Treasure your heroes
Alaina Anderson | Wednesday, April 2, 2014
Most people have someone they look up to and call a hero. I am lucky to have two heroes, my loving grandparents who I call my Nonna and Nonno, which means Grandma and Grandpa in Italian.
My Nonno is 86 years old, has survived a stroke, a heart attack and triple bypass surgery. As a child, riding my blue Schwinn bike behind him around Lake Michigan and going to our favorite park, Petrifying Springs, were our favorite activities. After pushing me on the swings, we would gather sticks and stand on the bridge over Pike River. We dropped the sticks from the bridge and ran to the other side so we could watch them flow down the river until they were out of sight.
My Nonna will be 84 next month and has survived breast cancer, three knee replacements, a heart attack and triple bypass surgery and takes care of my Nonno. She is the sweetest lady and can put a smile on anyone’s face, not to mention she is the best cook in the whole world, the Queen of the kitchen. Words can’t describe the immenseness of her heart.
My Nonna always calls me tesoro, which means treasure in Italian. My Nonno, an avid reader of the Kenosha News newspaper, is always telling me stories of the news he read that day in the paper. They came to America from Montecatini Terme, Italy, in 1958 and have taught me so many important life lessons.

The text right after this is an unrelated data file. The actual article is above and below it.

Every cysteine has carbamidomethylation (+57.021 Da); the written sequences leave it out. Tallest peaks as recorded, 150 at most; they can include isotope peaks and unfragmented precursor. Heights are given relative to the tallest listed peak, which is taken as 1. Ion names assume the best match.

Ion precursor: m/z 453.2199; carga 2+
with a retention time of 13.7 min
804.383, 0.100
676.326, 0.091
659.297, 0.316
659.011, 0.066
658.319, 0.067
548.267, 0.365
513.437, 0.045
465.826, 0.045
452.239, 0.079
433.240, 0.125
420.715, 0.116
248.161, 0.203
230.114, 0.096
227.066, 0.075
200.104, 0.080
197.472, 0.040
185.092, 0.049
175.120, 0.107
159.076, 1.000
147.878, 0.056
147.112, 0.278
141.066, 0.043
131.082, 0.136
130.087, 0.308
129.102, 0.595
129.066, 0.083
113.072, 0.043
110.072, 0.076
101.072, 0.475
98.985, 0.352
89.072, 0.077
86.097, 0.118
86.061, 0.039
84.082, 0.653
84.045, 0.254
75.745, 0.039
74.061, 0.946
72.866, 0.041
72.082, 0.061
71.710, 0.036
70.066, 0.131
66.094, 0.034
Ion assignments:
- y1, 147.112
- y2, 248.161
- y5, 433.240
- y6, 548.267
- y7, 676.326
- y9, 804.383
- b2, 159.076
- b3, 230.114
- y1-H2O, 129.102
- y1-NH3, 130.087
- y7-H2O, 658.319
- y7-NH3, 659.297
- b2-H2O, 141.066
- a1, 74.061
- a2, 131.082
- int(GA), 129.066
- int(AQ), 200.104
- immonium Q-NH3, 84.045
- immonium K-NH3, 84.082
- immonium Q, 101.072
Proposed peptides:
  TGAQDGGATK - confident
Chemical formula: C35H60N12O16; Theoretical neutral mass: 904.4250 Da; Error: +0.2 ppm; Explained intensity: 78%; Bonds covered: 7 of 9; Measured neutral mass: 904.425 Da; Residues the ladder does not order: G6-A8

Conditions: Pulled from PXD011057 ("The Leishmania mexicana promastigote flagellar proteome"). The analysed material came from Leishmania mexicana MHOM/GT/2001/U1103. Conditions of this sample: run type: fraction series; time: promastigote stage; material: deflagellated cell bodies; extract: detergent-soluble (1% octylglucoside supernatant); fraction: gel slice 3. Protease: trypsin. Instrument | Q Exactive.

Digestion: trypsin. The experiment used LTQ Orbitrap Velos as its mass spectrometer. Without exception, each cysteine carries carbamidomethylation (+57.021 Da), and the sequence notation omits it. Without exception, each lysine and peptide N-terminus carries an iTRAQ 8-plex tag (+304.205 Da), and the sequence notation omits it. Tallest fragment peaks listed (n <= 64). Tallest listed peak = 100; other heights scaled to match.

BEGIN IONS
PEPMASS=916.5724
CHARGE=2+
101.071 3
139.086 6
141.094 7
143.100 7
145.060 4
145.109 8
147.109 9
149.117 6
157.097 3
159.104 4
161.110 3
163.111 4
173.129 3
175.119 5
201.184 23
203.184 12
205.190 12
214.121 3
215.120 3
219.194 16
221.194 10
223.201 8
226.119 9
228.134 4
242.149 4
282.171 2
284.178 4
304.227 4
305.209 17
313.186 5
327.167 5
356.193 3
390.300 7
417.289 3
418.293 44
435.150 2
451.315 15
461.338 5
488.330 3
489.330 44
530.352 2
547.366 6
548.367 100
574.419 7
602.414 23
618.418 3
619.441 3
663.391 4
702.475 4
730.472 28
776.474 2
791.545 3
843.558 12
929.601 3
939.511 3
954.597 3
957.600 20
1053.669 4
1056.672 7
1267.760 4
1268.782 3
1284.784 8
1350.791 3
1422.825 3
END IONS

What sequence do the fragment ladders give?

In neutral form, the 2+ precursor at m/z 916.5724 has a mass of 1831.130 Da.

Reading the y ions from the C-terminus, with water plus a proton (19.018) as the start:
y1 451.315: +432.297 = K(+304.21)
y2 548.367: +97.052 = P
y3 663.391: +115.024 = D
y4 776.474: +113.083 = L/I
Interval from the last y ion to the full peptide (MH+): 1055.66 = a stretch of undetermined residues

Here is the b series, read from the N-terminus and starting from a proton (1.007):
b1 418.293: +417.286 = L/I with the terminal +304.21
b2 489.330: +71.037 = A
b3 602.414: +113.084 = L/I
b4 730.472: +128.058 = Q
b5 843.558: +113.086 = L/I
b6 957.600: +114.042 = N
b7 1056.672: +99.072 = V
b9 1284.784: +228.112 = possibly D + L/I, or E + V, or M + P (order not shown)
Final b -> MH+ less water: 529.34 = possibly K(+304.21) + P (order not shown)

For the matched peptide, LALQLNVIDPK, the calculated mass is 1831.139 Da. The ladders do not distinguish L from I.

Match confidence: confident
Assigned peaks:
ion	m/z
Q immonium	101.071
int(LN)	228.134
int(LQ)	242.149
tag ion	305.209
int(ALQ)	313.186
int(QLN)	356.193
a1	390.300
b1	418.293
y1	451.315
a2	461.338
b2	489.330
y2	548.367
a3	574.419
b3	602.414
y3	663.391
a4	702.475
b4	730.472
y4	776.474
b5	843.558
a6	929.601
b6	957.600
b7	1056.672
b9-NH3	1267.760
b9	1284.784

This is for my heroes, to give them and the Saint Mary’s and Notre Dame community a little piece of how important it is to make your heroes proud, by giving them a part of the things you treasure most in life: the gifts God has given you.
My hero taught me to love nature and find my passions in life. He is the wisest man I know, and even though he isn’t strong enough to go on bike rides and to the park anymore, I can feel his love and strength in every big squeeze he gives me. My other hero taught me to be strong and to love with my whole heart. I hope one day to be half the woman she is.
Riding my blue bike around the Saint Mary’s lake, my memories with my Nonno are brought to the present. Eating pasta in the dining hall and going to Regina Hall, home of the queens, I remember how my Nonna will always be the Queen of the kitchen.
For two people who have taught me everything, a few hundred words in black and white will never be enough to show how much they are loved. But it is so much more than that — it is giving them a part of something I love: writing for The Observer.
I want to share this with my heroes. They will always have a piece of The Observer, a story to read in the morning and talk about, a piece of something I love and treasure.